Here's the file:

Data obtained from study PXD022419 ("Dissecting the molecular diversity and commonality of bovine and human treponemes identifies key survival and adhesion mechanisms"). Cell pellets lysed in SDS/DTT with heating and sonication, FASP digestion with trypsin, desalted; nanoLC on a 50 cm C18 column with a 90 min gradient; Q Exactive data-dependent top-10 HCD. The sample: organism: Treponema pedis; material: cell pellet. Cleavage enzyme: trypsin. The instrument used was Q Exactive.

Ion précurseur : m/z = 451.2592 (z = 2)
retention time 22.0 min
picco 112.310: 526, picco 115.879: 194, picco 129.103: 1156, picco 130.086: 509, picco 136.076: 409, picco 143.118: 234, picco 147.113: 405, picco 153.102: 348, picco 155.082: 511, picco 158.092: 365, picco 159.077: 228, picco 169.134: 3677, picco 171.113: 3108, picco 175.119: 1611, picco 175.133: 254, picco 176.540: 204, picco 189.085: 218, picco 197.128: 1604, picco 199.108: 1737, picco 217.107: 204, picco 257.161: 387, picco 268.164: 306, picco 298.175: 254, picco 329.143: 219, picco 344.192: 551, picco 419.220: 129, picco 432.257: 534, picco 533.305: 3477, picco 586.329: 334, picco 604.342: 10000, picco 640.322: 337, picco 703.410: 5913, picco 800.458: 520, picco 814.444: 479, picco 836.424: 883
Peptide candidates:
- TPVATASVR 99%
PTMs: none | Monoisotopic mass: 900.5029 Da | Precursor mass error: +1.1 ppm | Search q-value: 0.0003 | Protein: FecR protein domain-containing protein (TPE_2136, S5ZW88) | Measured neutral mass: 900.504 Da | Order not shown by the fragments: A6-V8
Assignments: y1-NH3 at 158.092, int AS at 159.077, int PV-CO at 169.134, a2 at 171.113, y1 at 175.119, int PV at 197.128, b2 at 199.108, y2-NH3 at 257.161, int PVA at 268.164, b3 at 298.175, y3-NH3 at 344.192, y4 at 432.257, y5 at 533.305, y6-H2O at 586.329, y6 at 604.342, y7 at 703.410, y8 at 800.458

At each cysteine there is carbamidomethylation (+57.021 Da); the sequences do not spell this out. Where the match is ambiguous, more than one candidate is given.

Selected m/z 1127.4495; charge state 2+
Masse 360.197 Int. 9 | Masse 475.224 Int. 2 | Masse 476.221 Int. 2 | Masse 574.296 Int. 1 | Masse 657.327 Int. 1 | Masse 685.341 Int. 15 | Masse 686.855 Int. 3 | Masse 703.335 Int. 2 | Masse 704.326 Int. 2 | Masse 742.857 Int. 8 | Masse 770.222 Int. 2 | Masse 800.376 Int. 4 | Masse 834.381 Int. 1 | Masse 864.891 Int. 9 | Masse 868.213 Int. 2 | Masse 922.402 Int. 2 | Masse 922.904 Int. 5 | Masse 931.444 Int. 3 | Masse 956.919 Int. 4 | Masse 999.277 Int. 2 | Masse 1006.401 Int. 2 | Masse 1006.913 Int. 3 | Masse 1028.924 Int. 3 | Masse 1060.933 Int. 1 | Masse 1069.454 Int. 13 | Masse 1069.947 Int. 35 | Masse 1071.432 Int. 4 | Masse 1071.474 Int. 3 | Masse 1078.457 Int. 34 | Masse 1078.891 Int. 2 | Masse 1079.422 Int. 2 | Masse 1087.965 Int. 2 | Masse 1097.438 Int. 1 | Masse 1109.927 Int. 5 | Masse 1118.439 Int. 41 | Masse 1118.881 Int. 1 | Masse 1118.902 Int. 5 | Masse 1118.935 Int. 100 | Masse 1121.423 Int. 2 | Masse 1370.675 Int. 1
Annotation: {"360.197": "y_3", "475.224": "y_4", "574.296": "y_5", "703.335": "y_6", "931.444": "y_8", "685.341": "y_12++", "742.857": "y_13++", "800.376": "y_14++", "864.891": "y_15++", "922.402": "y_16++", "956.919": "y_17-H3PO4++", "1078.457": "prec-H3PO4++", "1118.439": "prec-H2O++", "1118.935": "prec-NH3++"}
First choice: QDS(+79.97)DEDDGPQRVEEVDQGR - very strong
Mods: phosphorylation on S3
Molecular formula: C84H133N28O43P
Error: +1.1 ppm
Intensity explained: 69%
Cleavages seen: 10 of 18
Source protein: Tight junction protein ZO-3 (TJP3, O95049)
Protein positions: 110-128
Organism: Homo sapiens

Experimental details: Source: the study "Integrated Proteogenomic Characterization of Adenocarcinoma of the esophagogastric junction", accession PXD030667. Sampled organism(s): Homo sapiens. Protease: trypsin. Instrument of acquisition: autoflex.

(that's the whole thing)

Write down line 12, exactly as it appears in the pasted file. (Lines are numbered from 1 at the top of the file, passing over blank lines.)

Annotation: {"360.197": "y_3", "475.224": "y_4", "574.296": "y_5", "703.335": "y_6", "931.444": "y_8", "685.341": "y_12++", "742.857": "y_13++", "800.376": "y_14++", "864.891": "y_15++", "922.402": "y_16++", "956.919": "y_17-H3PO4++", "1078.457": "prec-H3PO4++", "1118.439": "prec-H2O++", "1118.935": "prec-NH3++"}